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NY Still Suspending Licenses of Drug Offenders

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Thursday, December 15, 2016   

NEW YORK – New York should join the majority of states in ending the practice of automatically suspending the driver's license of anyone convicted of a non-driving, drug-related offense, according to a new report.

The report, by the Prison Policy Initiative, says all but 12 states and the District of Columbia have opted out of the license suspension provision of a federal law that was passed in 1991.

Joshua Aiken, the report’s author, points out that there's no evidence the suspensions deter crime, but they perpetuate the injustices of the war on drugs.

"They're impacting low-income communities, communities who have limited access to public transportation, communities of color who are most impacted by these collateral consequences of drug convictions," he states.

Last year, almost 18,000 New Yorkers had their driver's license suspended for six months for drug convictions not related to driving.

Nationally, more than 80 percent of Americans rely on motor vehicles to get to work. And, according to Aiken, in one study 45 percent of people surveyed said they lost their jobs after their license had been suspended.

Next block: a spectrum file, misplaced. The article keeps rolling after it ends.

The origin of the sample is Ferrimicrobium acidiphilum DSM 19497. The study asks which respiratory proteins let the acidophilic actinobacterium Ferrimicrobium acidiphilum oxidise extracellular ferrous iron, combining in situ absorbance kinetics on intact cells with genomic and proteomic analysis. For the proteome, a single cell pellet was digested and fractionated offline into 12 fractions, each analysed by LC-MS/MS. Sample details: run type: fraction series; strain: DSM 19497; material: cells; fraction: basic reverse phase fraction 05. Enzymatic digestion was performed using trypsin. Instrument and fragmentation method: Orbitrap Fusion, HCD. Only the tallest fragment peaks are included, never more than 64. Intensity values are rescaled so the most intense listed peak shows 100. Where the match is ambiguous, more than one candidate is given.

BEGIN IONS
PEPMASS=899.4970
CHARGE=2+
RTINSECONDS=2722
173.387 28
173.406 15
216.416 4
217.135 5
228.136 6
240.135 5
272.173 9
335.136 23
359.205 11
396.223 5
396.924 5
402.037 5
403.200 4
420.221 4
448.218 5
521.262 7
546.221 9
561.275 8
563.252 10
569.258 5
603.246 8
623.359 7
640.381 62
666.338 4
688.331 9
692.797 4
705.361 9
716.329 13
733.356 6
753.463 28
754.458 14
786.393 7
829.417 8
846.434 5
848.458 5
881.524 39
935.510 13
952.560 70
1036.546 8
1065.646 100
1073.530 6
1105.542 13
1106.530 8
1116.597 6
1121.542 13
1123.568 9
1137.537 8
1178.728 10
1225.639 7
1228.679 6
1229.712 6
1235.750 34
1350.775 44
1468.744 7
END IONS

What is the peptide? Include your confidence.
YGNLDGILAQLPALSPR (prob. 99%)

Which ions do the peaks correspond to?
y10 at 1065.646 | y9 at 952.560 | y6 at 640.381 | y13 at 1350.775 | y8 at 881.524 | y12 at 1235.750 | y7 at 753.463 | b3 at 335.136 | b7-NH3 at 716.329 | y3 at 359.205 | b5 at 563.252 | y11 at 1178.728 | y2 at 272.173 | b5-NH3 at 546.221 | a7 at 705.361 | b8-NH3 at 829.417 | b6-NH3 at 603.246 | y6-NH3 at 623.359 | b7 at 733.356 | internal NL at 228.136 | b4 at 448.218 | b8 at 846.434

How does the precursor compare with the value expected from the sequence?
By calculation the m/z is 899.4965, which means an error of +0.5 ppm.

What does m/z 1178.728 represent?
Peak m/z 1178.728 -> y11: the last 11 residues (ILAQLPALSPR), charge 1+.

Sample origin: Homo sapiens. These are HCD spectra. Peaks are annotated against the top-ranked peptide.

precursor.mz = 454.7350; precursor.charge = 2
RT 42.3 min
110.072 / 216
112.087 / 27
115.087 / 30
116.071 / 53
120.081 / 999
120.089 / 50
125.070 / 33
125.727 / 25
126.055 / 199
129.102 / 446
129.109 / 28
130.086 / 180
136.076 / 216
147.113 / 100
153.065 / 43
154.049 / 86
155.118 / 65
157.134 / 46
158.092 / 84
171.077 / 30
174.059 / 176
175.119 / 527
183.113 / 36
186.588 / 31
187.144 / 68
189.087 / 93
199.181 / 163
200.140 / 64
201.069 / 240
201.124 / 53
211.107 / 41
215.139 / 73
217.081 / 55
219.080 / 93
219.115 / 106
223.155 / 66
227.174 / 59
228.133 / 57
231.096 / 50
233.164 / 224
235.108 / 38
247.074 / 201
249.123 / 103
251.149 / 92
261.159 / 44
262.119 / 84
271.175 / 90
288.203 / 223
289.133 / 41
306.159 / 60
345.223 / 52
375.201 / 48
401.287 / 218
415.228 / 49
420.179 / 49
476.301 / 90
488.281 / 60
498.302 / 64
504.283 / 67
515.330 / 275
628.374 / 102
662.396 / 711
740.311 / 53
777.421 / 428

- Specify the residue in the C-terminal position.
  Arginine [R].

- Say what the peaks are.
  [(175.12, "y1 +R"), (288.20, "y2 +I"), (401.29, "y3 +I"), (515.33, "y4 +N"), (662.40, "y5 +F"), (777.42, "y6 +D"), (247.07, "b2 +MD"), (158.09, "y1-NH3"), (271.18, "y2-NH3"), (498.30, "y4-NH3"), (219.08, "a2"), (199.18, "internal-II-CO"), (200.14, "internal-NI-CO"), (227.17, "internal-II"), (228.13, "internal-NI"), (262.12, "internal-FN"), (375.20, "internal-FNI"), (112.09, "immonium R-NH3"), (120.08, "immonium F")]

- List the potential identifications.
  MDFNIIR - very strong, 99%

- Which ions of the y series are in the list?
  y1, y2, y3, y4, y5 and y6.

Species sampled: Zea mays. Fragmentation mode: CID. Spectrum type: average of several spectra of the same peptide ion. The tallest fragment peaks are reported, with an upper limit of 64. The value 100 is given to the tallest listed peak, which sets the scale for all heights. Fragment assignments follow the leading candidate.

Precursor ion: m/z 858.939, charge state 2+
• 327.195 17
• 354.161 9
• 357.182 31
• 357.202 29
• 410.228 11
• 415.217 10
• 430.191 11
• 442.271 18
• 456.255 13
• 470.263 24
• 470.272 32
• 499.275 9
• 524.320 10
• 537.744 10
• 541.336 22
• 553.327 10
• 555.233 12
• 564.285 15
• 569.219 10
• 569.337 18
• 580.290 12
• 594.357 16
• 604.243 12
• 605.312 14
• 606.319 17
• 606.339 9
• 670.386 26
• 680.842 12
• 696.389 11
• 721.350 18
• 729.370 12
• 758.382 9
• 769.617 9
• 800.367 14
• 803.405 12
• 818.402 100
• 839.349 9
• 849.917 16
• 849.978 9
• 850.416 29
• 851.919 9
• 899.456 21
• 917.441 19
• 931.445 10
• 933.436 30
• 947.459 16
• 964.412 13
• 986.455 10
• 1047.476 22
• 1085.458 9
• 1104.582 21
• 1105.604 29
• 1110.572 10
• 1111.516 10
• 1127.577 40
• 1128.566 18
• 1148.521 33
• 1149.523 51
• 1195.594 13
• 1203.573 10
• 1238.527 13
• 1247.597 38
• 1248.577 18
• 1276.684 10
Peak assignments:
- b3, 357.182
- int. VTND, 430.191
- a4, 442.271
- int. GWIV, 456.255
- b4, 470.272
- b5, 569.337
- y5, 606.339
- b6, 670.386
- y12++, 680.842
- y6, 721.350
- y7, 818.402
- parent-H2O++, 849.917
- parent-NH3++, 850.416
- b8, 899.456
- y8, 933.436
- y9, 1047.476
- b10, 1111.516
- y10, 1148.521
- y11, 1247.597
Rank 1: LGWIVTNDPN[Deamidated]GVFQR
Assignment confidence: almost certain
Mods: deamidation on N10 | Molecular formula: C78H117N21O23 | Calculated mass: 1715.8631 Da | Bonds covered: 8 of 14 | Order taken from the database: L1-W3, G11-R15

"A lot of times, employers, one of the first questions they ask is, ‘Do you have a consistent form of transportation?’” he points out. “So these suspensions really hamper people's opportunities to find and keep jobs."

Almost 90 percent of those whose licenses were suspended reported a decrease in income.

The 1991 federal law threatens states with loss of federal highway funds if they don't automatically suspend the licenses of those convicted of drug offenses. But Aiken says there's a relatively easy way out.

"As long as the governor and the state legislature inform the Department of Transportation that they don't believe in these license suspensions and are no longer going to enforce them, they can keep their highway funding," he points out.

License suspensions have been extended to a variety of other circumstances, from inability to pay fines to missed child support payments. But Aiken says many states are beginning to roll back those penalties as well.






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